I was one relieved son-of-a-bitch. Rudy pulled back into the lot five minutes before closing. He pulled into the parking slot and said, “See, I got you back.” But when we got out of the car he added, “I’ve got to think about this. Thanks for the ride, bro”. And that was that. The sucker had used me for a money collection run!


Six months later I was back selling cars in Hayward. One Saturday I was standing on the showroom floor talking with my GM, Freddie Martin Jr. Freddie had lived in Oakland for many years and seemed to know everyone in that town. All of a sudden who do I see walking across the lot? I said, “Well, if it isn’t Rudy Henderson.”

Freddie turned to me, startled. “How do you know him?”

I told him briefly about how I knew Rudy and added, “He’s a drug dealer.”
Freddie laughed. “David, he’s not just a drug dealer. He’s THE drug dealer. The biggest one in Oakland. He’s not someone you want to mess with.”

I looked at Freddie. “Don’t worry, Freddie. I’d never mess with Rudy Henderson.”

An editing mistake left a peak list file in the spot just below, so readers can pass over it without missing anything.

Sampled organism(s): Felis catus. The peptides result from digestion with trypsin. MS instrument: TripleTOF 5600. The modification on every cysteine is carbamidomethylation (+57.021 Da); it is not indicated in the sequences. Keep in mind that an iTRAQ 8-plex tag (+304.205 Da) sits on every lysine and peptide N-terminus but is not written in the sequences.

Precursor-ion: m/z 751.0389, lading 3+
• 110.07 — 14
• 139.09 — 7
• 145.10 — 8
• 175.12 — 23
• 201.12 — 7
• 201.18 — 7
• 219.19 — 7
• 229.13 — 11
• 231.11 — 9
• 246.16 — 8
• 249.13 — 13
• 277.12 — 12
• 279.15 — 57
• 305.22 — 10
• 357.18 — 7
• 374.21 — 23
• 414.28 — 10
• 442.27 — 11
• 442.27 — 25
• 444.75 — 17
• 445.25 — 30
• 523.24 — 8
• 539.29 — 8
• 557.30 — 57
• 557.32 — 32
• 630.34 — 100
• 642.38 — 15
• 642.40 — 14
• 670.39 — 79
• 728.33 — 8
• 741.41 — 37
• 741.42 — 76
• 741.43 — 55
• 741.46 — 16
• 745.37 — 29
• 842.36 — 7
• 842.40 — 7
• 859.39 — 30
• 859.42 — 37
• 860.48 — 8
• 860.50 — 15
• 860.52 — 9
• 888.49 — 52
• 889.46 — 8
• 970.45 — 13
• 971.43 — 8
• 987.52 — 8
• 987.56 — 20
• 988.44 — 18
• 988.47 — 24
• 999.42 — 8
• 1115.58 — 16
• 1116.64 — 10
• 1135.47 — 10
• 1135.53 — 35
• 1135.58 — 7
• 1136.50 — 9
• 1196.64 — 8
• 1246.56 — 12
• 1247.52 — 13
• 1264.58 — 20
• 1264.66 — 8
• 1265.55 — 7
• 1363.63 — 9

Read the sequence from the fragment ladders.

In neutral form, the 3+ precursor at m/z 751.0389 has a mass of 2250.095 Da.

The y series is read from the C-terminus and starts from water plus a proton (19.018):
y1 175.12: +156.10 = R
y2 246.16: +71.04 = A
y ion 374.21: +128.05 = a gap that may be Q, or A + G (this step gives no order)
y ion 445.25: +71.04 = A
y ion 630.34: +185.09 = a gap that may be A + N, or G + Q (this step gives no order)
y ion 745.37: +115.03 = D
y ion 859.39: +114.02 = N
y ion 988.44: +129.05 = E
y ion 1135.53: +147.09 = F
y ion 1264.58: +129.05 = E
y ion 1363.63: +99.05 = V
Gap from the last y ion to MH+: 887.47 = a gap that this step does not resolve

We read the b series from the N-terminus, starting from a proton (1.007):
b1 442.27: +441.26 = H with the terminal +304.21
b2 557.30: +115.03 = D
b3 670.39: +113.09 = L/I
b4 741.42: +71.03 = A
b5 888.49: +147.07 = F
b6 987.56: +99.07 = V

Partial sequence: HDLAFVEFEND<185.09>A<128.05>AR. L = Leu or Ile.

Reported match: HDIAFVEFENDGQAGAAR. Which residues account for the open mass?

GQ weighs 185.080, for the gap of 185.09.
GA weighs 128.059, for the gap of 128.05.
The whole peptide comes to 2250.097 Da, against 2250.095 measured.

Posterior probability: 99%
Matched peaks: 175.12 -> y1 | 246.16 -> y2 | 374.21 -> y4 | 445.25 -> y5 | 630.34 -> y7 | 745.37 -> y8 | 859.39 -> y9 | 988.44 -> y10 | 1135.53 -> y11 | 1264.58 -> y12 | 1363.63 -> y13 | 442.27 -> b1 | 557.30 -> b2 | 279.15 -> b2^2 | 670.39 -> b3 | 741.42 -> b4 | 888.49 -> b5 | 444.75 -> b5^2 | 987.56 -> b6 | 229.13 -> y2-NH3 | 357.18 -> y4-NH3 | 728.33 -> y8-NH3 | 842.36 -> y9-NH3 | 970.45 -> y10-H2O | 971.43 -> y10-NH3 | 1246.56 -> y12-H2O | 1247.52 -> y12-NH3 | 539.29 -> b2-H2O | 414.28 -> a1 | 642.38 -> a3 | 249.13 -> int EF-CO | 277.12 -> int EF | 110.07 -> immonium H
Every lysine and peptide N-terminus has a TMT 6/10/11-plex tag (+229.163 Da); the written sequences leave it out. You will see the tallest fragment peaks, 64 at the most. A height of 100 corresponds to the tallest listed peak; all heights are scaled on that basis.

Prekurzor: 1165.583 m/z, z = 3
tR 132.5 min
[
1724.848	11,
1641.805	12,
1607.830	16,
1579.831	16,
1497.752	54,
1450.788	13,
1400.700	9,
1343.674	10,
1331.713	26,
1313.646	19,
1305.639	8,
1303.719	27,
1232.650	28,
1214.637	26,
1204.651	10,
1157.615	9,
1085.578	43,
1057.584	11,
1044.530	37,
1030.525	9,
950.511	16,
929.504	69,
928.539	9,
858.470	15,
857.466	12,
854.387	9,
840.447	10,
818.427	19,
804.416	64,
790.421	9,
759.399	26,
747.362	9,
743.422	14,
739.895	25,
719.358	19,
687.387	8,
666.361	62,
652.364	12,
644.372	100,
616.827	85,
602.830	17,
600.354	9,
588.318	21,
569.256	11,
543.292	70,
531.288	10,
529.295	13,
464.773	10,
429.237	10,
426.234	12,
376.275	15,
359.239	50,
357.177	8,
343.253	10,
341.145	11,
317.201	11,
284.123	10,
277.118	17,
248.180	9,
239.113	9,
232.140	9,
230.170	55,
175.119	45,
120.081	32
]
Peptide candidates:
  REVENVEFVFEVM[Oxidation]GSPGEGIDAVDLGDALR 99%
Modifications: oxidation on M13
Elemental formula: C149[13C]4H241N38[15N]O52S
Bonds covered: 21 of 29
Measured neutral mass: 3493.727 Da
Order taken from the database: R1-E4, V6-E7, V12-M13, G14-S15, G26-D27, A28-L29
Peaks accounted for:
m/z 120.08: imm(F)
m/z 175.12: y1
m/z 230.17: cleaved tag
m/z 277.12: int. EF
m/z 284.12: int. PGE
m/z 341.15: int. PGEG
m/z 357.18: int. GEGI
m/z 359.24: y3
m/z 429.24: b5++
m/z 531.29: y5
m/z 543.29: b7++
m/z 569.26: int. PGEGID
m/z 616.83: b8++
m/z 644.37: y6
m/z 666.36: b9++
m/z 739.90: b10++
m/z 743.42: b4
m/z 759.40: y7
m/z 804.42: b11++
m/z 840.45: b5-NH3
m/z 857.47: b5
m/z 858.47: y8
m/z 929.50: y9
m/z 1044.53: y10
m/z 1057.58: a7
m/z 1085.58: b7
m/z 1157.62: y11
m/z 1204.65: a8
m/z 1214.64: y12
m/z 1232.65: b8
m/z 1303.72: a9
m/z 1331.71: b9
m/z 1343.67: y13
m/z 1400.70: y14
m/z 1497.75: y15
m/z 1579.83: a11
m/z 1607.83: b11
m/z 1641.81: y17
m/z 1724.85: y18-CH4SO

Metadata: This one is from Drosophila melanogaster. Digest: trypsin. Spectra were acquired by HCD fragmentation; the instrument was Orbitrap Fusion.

A few months later Rudy got busted. It was on the front page of all the newspapers, the leadoff story on the nightly news. Rudy was a big deal indeed; a mansion in the Oakland hills, another out in the country. He went to jail for a long time. Oh, did I mention that they confiscated several very expensive cars from his estates?

Well at least someone had made some money on him.


Note: In 2002 Rudy Henderson was released from prison. In December 2006 he was found in a car—shot to death. For more information, click on the link below.


ttp://www.sfgate.com/cgi-bin/article.cgi?f=/c/a/2006/12/05/BAGV1MPFM21.DTL

3 comments:

Anonymous said...

scary! and you thought police officers and firemen had scary jobs?

AFI said...

Crazy. In my many years of selling cars, I cannot beat this story. Wow.

AFI

An Auto F&I Managers perspective

Anonymous said...

Great story about my family.